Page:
When China announced on Thursday that it had successfully landed on the far side of the moon, it wasn’t just a scientific breakthrough. To Beijing, its expanding space mission also carries an increasingly powerful symbolic message.
“This is more than just a landing,” said Alan Duffy, a lead scientist with the Royal Institution of Australia focusing on space exploration. “Today’s announcement was a clear statement about the level of maturity that China’s technology has now reached. Beijing’s longer-term goal to match U.S. capabilities could now become reality within two decades, and on the moon within perhaps only one decade.”
From a scientific standpoint, Thursday’s announcement surprised some who had expected that the endeavor could easily fail. Landing a spacecraft on the far side of the moon, which never faces Earth, hasn’t been done before, because its location makes direct radio signal communication impossible. But Chinese researchers were able to overcome this challenge by launching a relay satellite to communicate with the Chang’e 4 spacecraft and its rover.
While nobody could be certain that the mission would succeed, the broader ambitions were clear from the beginning. Even though Chinese officials did not publish a date for the landing in advance and kept details of the mission in secret, the mission was long planned. In fact, it was decades in the making.
“It’s been a long term vision of the Chinese,” said Australian researcher Duffy. In the early 2000s, few would have guessed that China would become such a major player in space so quickly, given that it had long shown little or no interest in gaining a foothold. When Beijing finally sent its first astronauts into orbit in 2003, Western observers dismissed the news as a probably pointless effort to play catch-up with the United States and Russia.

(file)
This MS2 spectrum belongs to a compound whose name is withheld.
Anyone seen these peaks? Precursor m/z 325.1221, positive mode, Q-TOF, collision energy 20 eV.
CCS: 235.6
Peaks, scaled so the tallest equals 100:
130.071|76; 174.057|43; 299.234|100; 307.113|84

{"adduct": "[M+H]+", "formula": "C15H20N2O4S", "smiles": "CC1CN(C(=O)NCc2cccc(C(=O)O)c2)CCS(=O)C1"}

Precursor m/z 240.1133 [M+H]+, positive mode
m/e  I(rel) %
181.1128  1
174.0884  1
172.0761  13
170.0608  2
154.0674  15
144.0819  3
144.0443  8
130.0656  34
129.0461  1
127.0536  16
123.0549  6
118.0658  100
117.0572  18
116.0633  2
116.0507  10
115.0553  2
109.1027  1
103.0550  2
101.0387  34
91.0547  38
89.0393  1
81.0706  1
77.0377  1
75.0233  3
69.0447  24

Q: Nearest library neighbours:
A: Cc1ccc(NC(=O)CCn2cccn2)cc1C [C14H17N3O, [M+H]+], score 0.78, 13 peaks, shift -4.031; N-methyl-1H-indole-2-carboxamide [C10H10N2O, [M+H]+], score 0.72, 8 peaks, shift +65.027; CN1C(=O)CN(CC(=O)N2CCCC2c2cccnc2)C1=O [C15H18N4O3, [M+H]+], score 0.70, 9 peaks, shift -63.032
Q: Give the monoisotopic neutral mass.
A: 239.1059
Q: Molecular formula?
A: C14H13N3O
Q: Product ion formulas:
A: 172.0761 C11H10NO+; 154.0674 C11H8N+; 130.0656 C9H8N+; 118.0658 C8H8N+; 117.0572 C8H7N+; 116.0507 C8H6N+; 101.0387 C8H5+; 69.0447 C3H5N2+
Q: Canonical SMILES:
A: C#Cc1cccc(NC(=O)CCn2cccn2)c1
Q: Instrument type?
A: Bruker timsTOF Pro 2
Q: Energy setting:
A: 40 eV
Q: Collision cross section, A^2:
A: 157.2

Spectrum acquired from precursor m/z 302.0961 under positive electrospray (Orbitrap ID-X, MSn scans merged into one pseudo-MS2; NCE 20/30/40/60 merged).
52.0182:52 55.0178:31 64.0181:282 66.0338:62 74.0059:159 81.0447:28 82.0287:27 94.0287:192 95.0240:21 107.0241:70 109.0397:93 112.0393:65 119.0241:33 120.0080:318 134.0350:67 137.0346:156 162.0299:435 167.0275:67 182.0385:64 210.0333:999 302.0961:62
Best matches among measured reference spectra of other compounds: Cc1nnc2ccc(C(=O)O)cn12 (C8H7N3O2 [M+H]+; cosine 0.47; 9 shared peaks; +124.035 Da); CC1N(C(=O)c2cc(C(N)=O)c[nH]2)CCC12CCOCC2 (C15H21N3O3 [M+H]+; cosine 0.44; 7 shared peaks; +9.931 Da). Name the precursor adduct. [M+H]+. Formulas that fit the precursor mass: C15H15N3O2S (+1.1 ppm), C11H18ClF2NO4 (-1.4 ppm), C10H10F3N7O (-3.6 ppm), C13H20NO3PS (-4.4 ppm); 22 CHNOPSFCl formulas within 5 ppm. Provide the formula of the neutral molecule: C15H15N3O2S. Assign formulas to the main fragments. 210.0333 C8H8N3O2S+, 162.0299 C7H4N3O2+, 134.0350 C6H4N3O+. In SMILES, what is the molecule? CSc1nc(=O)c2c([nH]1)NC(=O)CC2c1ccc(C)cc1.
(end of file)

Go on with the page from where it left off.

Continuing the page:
But as China quietly continued to expand its operations, enthusiasm for space explorations was weakening in the two countries with the most successful programs. Adjusted to inflation, NASA’s budget has declined in some years, while Russia became busy financing President Vladimir Putin’s military operations abroad.
In China, the opposite was happening. Long before they made global headlines for their top-notch space endeavors, the Chinese launched early preparatory missions as early as in 2007, to examine the surface on the far side of the moon and later to identify possible landing sites.
In some ways, the Chinese program already matches U.S. capabilities today, even though it still has far less funding. Last year, China scheduled over 40 space mission launches, more than twice the number of 2017. While the rapid Chinese progress may be surprising given its program’s financial shortcomings, researchers say that the country deliberately focuses on prestige projects that will speed up its recognition as a top space power.
“China makes very visible advances, but they don’t operate scientific missions in such depth as NASA does, for instance,” said researcher Duffy. Moon missions appear to be especially valuable to Beijing, and the country has made progress on that front far quicker than in other, less prestigious realms.
In its own white paper that was published in December 2016, China made some of its most important missions public on its own, including the now-successful moon landing, several planet fly-bys and a planned Mars landing that’s scheduled for 2020. Those missions, Beijing has always maintained, all serve peaceful purposes.
“The white paper sets out our vision of China as a space power, independently researching, innovating, discovering and training specialist personnel,” read a news release accompanying the 2016 white paper.
But those assurances failed to convince the Pentagon, which maintained in a report last August that China’s space program was “central to modern warfare.” While NASA works closely with the Russians, U.S. lawmakers have banned similar projects with the Chinese space agency over espionage fears.
Last August, Vice President Mike Pence announced plans to create a “Space Force” military command by 2020 and specifically cited an incident involving a Chinese satellite as a key reason to expand efforts in space. As it was seeking to leave a mark about a decade ago, China opted to blow up one of its own weather satellites in a 2007 military test in the low Earth orbit. The destruction created so many particles that its remnants still account for about 25 percent of today’s space debris, posing growing risks to satellites and space missions of all nations.
Thursday’s announcement might be threatening U.S. leadership in space – but not in the same way as in 2007.
“It’s more about prestige,” said Duffy.
(c) 2019, The Washington Post · Rick Noack